Can coronary artery disease be detected early by including a polygenic (genetic) risk assessment?
The Early detection of coronary artery disease by polygenic and metabolic risk scoring (EDCAD-PMS) study aims to identify whether a polygeneic risk score (PRS) can predict the presence of coronary calcium in the arteries, which occurs when plaque is present. We also want to find out whether knowing your PRS or knowing the results of your CT angiogram (a scan of your coronary arteries) is more effective at reducing cardiovascular risk.
Who can participate?
You may be eligible for this study if you:
- are aged 40–70 years
- live in Victoria or Tasmania*
- are not currently taking cholesterol-lowering drugs ('statins')
- have no previous personal history of heart failure, heart attack or stroke
- have or had a family member or friend with coronary artery disease (e.g. has had a heart attack, stents or bypass surgery in the past).
This research is being conducted by the Baker Heart and Diabetes Institute, together with the Australian Genomic Research Facility. We have worked with the Menzies Institute for Medical Research to extend this study into Tasmania.
Participation in this study gives you the opportunity for a free health assessment and participation in our lifesaving research to help prevent the onset of chronic disease.
The EDCAD-PMS program offers important advice on reducing your risk factors for better heart health, and is:
Participation is simple
To see if you are eligible for the study, you just need to:
- Complete questionnaires about your health.
- Have your health assessment and blood tests measured.
- Provide a blood sample for the polygenic (genetic) risk assessment.
You will be provided with some of your results. We will also give you personalised health information over the 12 month study period to help you to control your risk factors by living a healthier lifestyle.
If you are eligible to take part in the EDCAD-PMS study:
- You will need to visit one of our clinics (Prahran, Hoppers Crossing or Hobart) twice over a 12-month period.
- You will receive updated results about your risk factors and how they have changed from the beginning to the end of the study.
If you decide you want to participate:
- You will be required to attend all clinic appointments so that we can assess your risk and measure the effectiveness of the study.
- The research nurse will work with you to help you develop a healthy diet and lifestyle plan, improve skills to monitor your health and ensure you take any medications you may be prescribed.
- You may be recommended to seek advice from another health care professional for treatment or management.
If you would like further information, please contact the Study Coordinators on:
T: (03) 8532 1135
Coronary artery disease (CAD) is a major cause of illness and death in Australia. The current approach to preventing its consequences (heart attacks and angina) is to determine the level of risk based on risk factors such as blood pressure, cholesterol and diabetes, and to start treatment in those at high risk. Statins are a class of drugs often prescribed by doctors to help lower cholesterol levels in the blood. By lowering cholesterol levels, you can help prevent heart attacks and stroke.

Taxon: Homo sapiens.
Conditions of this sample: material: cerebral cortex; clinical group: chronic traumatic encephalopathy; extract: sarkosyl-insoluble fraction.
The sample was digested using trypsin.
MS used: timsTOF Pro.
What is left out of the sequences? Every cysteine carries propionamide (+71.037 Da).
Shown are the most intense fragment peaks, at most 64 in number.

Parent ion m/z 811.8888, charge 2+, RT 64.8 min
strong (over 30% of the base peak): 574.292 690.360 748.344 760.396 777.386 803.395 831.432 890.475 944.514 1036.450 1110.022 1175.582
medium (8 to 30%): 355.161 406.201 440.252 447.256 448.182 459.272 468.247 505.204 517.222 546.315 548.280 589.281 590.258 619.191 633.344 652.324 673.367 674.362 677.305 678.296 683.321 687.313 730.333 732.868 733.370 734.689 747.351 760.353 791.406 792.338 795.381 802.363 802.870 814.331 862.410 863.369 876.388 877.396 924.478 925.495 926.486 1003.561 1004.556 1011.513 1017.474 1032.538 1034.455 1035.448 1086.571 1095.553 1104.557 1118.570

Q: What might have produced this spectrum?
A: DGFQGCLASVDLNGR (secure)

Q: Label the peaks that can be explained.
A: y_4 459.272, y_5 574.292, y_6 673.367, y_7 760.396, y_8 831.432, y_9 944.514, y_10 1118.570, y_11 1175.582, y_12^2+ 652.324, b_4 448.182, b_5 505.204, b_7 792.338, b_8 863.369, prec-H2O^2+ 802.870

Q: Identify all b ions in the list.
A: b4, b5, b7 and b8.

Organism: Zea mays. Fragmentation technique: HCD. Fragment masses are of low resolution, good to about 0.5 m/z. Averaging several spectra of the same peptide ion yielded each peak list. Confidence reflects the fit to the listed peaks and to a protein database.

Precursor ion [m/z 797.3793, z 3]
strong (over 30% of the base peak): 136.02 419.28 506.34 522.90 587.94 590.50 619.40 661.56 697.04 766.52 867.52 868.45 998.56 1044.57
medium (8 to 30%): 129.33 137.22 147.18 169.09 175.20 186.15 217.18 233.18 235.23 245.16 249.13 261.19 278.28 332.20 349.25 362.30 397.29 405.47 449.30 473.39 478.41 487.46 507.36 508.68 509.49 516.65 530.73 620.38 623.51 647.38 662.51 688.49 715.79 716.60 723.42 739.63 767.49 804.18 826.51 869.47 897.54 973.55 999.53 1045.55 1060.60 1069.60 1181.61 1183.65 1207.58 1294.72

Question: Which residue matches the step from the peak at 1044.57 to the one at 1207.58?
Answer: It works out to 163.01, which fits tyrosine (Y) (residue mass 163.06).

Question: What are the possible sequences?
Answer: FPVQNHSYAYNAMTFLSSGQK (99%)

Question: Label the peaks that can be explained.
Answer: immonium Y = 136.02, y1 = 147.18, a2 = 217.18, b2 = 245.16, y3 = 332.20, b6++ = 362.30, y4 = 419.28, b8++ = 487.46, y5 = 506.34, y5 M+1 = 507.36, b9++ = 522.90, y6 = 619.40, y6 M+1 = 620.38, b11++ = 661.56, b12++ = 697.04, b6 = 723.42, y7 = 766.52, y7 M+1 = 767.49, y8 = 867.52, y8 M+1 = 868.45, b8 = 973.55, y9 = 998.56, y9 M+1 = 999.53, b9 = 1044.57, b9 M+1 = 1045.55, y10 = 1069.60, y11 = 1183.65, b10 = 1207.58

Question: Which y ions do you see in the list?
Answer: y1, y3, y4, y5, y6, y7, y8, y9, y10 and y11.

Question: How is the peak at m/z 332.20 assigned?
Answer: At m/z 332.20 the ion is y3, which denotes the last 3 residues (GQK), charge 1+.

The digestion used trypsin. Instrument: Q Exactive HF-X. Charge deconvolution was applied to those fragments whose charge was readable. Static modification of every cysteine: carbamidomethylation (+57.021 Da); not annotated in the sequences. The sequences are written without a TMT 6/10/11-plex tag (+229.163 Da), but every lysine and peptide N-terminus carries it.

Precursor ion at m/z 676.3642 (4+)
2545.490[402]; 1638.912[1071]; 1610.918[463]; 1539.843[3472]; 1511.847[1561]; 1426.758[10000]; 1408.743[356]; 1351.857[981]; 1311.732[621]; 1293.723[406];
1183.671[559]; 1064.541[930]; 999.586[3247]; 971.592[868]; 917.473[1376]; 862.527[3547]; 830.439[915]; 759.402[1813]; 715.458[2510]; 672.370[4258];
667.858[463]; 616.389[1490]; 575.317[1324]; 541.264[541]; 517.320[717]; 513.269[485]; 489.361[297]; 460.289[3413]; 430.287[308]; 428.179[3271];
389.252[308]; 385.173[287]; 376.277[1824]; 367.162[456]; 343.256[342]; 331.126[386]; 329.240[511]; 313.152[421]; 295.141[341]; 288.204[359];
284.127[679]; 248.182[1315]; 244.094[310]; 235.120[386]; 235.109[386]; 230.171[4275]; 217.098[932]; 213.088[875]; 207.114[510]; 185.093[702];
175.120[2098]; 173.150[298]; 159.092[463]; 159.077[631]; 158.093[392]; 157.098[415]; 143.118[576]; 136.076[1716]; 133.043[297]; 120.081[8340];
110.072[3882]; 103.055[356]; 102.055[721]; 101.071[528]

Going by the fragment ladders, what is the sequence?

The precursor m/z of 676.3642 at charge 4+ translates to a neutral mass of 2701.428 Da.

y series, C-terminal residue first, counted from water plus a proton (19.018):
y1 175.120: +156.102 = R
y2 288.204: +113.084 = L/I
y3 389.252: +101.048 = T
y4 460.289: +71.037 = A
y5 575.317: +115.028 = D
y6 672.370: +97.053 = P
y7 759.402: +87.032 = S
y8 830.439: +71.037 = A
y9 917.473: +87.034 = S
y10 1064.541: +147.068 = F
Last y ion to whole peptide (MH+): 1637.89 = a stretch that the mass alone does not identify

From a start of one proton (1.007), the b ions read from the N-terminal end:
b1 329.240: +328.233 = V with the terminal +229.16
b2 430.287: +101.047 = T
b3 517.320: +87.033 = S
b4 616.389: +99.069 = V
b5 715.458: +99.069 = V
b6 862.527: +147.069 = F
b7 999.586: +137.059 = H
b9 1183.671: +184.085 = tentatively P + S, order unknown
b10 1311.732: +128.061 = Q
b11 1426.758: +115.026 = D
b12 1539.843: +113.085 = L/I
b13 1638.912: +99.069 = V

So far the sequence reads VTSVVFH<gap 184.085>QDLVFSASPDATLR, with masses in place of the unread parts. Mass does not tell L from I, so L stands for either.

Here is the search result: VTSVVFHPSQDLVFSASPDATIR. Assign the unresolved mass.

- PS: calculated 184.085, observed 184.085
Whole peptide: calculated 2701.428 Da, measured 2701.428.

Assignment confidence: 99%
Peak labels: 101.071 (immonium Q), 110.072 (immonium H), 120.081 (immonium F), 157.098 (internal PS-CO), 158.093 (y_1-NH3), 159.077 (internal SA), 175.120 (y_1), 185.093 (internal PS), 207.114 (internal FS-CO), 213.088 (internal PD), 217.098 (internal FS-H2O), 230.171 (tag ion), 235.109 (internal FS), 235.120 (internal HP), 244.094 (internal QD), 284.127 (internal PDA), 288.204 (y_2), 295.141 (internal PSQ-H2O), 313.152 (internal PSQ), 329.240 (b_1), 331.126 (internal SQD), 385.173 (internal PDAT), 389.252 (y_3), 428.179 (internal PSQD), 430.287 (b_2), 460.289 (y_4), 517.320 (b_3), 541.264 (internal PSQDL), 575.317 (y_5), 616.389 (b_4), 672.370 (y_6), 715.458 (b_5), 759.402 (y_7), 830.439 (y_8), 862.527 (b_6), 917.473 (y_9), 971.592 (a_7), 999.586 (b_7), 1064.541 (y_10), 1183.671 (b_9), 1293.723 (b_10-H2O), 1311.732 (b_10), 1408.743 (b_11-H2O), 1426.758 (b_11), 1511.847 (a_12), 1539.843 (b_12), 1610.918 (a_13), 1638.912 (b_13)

Traditional risk factors only allow us to identify some people at risk, and therefore we are missing some of those who need early treatment to prevent a heart attack/stroke and potentially unnecessarily treating others. We, therefore, need better ways of identifying those who would benefit from treatment. We are trying to improve the prediction process to better identify those who may benefit from treatment.
Our genes contain the instructions for how our body works, and this can be thought of as a book. While each of us has a very similar book of instructions or set of genes, there are some differences between us that can affect how our body works. Sometimes these changes mean some of us are more likely to develop certain types of diseases. These differences between individuals are referred to as genetic variants. For CAD there are thought to be many genetic changes that may be associated with increased risk of having a serious cardiac event. Measurement of the many genetic changes associated with a disease is called a polygenetic risk score (PRS). We would like to examine participant’s genes to see if the genetic changes that are associated with CAD are also associated with coronary calcium and who are most likely to benefit from medication such as statins.
To perform the genetic risk score, we would like to collect a blood sample for genetic analysis, as well as ask the participant to have a standard “CAT” scan (CT) to identify if they have coronary calcification (a build-up of calcium in the heart’s arteries). If calcification is present, we will ask individuals to undertake a CT coronary angiogram (which involves injection of a contrast dye). We are trying to find out if there is a relationship between genetic changes and the presence of CAD identified via a CT angiogram.